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Remote Learning

June 18, 2020

Summer school, including the extended year program, will be taught remotely in July. 

Details about plans for the fall will be posted on the Reopening Our Schools website page as plans are finalized with the health of our students and staff being the top priority. 

If you have any questions or comments about remote learning, please email 

Message from the Superintendent
Planning for Re-Opening

Dear Students, Staff and Families, 

On Monday, Governor Murphy announced that New Jersey schools will remain closed through the end of the academic year. While we had all anticipated this possibility, the reality still hits hard.  

I want to acknowledge the disappointment we are all feeling at not being able to come together in person before the end of June. Nevertheless, I am grateful to Governor Murphy for making a decision based on what is best for the health of our students, our staff, and our state.  

And it is with that health in mind that we are moving forward as a District with three phases of planning. First, we are planning for the celebration of this current year and the accomplishments of our students.  Second, we are planning for the implementation of summer school. And finally, we are planning for the safe reopening of our buildings in September for in-person instruction.   

Based on the Governor’s announcement, we will be completing this school year remotely. The last day of school for PPS will be June 16, and Princeton High School graduation will happen on that day. PHS will have a virtual graduation.  Mindful of how important this ceremony is to our students and their families, Principal Jessica Baxter and her team are putting in place plans for a video that would show each senior physically walking on stage to receive their diploma while wearing their cap and gown. Senior Awards and the Gold Key ceremony will also both be virtual. We are hopeful that other senior celebrations could possibly be held outside later in the summer, but only if it is safe and restrictions have been lifted.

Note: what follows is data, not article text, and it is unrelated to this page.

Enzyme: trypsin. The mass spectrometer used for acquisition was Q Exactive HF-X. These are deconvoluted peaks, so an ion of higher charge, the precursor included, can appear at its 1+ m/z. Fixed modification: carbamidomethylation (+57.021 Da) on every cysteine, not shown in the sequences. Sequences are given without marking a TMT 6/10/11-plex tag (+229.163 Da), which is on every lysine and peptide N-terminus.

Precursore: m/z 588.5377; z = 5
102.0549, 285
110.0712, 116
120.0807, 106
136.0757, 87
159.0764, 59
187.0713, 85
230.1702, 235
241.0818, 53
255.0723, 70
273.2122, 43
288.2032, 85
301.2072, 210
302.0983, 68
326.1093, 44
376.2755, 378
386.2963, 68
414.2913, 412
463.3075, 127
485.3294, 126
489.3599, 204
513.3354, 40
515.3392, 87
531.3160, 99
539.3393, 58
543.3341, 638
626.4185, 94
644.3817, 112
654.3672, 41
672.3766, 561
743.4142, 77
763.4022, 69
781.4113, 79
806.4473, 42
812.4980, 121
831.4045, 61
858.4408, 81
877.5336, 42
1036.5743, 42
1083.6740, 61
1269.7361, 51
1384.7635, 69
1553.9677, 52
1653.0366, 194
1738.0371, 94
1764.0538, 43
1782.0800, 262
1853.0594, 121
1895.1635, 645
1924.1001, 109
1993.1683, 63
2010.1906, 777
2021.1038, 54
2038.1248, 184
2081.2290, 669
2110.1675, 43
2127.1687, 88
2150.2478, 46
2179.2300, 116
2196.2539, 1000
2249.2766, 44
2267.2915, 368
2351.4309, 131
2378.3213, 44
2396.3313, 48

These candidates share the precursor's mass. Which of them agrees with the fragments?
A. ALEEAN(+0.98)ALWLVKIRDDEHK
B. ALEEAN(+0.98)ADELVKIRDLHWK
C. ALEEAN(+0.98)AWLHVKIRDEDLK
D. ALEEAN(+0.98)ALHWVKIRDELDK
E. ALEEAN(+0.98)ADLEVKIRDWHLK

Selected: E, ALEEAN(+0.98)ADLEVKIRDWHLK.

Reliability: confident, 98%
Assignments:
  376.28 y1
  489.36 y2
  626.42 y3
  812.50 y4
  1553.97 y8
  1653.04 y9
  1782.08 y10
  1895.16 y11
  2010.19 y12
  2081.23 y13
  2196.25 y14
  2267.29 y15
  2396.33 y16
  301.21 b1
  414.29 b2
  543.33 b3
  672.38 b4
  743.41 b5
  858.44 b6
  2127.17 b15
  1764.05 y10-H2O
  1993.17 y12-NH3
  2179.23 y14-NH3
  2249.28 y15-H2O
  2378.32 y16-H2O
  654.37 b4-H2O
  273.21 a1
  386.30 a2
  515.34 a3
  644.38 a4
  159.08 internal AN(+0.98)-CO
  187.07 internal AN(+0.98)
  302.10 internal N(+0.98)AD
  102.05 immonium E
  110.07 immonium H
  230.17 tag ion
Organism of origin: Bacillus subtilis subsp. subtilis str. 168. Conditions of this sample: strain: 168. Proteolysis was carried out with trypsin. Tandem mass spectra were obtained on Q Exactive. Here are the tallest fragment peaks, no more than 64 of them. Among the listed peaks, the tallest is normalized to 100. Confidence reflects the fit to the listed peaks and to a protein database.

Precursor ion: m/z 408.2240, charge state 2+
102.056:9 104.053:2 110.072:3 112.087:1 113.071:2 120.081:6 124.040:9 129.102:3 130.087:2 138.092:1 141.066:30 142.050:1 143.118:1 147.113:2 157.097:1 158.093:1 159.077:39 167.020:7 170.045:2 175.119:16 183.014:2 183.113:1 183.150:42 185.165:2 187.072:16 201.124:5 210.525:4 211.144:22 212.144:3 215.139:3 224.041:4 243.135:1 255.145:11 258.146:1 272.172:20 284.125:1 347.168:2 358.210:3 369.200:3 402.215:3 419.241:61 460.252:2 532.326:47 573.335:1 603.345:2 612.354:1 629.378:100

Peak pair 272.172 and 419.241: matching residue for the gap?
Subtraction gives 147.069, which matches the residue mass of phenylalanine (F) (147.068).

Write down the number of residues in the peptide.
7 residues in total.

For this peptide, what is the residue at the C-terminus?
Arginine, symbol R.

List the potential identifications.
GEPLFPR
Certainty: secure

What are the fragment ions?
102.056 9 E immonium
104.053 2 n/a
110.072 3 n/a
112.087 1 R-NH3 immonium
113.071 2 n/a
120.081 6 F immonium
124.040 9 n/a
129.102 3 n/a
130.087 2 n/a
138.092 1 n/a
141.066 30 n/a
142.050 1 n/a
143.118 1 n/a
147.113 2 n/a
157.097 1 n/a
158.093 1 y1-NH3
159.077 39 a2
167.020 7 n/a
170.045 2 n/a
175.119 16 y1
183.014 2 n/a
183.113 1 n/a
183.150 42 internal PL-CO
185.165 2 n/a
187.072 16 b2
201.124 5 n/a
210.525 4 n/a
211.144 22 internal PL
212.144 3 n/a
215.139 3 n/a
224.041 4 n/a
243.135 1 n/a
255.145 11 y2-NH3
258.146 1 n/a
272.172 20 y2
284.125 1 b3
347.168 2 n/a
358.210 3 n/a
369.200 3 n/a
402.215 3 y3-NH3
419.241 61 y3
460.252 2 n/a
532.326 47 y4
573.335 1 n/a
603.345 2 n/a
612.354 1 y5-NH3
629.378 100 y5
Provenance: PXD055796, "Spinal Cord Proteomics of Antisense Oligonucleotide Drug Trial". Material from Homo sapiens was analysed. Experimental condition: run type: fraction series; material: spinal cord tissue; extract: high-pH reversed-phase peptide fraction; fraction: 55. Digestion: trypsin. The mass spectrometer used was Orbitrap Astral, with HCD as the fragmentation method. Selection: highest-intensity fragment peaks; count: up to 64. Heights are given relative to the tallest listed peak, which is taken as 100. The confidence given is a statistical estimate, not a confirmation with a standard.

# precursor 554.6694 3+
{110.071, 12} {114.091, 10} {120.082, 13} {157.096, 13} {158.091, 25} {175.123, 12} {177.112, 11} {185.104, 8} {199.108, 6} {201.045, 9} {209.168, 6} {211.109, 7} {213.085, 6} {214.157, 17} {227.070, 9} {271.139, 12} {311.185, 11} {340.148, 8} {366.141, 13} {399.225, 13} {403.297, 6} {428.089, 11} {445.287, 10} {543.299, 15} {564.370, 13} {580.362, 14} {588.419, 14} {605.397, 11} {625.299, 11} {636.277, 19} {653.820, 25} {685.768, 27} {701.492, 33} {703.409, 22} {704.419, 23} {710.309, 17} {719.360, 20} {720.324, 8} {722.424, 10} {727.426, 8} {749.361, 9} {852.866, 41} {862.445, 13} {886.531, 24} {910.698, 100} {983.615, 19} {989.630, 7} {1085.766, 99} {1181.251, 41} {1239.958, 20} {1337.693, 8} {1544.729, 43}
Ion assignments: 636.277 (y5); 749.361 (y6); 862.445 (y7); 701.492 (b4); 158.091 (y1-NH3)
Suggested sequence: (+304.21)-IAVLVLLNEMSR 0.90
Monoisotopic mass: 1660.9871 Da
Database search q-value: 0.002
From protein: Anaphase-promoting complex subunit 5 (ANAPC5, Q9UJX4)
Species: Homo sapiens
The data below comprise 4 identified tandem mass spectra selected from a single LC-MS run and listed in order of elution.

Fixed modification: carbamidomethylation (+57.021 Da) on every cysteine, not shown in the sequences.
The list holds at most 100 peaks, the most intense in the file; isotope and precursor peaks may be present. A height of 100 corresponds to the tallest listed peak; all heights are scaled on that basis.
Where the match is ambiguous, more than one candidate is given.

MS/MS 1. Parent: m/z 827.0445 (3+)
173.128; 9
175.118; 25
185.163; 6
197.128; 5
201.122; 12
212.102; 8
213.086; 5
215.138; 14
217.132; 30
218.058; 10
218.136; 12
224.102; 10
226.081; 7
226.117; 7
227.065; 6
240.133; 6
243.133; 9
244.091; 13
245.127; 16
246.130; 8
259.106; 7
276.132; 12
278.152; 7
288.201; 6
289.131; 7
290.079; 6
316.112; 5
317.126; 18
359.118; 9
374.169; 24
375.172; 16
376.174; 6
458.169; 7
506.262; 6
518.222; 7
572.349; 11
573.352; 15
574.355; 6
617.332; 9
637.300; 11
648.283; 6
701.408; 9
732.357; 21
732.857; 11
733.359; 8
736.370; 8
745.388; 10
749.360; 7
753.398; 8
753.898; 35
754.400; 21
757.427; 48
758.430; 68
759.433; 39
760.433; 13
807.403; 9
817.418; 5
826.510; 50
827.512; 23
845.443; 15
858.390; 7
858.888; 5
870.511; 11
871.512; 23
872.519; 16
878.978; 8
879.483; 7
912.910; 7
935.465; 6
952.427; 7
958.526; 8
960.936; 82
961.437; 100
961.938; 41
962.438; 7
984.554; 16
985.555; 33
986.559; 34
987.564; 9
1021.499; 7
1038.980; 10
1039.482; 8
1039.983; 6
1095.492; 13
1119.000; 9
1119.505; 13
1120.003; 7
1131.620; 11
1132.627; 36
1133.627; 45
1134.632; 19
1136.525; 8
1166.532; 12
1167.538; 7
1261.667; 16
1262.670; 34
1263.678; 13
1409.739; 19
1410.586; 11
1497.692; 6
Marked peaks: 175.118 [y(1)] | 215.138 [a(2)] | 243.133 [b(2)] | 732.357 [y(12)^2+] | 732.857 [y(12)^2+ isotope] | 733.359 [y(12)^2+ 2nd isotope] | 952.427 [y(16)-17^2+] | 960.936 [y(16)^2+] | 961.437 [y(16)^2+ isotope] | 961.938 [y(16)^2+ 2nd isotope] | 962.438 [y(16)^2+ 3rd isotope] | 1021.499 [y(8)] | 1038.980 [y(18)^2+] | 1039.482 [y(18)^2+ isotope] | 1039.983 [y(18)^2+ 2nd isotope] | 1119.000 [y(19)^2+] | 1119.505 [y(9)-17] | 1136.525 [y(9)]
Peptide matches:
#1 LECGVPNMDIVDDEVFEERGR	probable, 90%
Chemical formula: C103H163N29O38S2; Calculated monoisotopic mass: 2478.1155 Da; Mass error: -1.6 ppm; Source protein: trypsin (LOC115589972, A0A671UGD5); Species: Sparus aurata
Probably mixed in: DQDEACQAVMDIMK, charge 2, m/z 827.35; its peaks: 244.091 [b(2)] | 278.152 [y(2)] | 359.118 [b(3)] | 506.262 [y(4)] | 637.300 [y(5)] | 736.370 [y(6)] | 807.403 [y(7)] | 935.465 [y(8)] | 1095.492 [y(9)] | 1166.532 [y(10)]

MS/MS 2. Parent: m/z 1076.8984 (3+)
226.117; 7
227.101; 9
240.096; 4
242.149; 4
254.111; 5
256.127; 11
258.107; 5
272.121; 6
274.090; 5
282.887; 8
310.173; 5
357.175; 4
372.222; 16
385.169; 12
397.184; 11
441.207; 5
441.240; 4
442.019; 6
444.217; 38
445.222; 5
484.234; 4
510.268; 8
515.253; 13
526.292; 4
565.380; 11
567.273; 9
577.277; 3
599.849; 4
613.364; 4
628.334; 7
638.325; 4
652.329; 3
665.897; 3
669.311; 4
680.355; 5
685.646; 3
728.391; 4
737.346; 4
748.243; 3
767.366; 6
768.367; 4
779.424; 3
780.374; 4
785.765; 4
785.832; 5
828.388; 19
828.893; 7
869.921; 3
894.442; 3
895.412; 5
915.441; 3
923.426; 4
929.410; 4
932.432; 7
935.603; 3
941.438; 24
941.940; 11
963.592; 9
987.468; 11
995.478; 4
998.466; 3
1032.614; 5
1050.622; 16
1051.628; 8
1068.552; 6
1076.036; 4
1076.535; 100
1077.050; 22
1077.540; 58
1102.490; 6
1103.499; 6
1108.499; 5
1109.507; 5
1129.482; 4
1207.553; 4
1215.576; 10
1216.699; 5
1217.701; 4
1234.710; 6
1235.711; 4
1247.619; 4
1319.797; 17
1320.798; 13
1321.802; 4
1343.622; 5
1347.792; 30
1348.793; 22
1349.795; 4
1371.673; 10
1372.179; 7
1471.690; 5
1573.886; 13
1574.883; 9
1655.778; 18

The John Witherspoon Moving On Ceremony for our eighth graders, which has traditionally been held in Richardson Auditorium, is also scheduled to be a virtual event in June. We are looking forward to this event as our JW community has already shown itself to be creative and flexible by, believe it or not, hosting grade-level dances on Zoom! 

The elementary school principals and PTO’s are also thinking about virtual approaches to the fifth grade Moving On Ceremonies. Their goal is to celebrate with our students the relationships, accomplishments and memories through those magical first few years.  

Summer School will also be virtual. We look forward to supporting remotely our many students who attend our Extended School Year program as well as our STARRS, LEAP, ESL and JUMPSTART programs and the various summer courses offered at the high school.  If there is an opportunity to bring some of those students into our buildings safely at the end of the summer to get them acclimated for the start of the year, we will certainly try to facilitate that. 

And what will happen when school starts again in September? PPS has established a Re-Entry Leadership Team of nearly 30 administrators, teachers, support staff and Board members who are considering this question. We are viewing all answers through the lens of Health, which we are categorizing in three ways.

First, we are prioritizing the physical health of our students and staff. Will we need to be taking their temperature as they enter the building? Will they need to wear masks? What will our cleaning protocols need to be? How will we maintain social distancing protocols on the bus, in the classroom, during recess? We have a subcommittee working on answering these questions and many more. 

Second, we are prioritizing the emotional health of our students. This crisis has been a trauma for all of us. We have all experienced, and will continue to experience, varying degrees of fear, anxiety, and loss.  As students reenter our schools, we want to assess their emotional wellness; we want to support them individually and collectively; and we want to inspire them. Schools need to be places of hope and excitement. We have another subcommittee charged with making this happen.